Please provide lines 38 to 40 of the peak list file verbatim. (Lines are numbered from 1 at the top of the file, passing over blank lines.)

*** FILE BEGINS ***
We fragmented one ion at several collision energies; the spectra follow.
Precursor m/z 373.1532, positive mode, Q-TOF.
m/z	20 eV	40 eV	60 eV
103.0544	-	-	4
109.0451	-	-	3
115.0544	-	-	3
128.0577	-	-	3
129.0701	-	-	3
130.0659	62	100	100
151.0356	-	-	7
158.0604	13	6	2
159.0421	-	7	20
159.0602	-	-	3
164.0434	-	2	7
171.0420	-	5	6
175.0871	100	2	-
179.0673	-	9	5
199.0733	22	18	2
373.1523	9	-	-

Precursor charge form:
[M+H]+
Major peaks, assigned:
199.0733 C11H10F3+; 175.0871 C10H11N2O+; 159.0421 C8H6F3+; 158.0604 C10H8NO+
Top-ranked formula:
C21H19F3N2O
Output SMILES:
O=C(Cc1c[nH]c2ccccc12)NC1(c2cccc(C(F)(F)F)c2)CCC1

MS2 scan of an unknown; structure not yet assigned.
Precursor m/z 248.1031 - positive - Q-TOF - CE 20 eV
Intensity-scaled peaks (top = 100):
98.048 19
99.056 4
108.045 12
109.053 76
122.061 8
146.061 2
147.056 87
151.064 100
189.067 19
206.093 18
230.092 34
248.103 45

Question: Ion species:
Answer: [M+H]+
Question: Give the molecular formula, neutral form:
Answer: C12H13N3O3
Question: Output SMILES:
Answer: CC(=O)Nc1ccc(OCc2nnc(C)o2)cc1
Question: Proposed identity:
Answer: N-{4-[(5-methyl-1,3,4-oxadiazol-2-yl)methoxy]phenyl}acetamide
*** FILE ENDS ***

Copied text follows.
151.064 100
189.067 19
206.093 18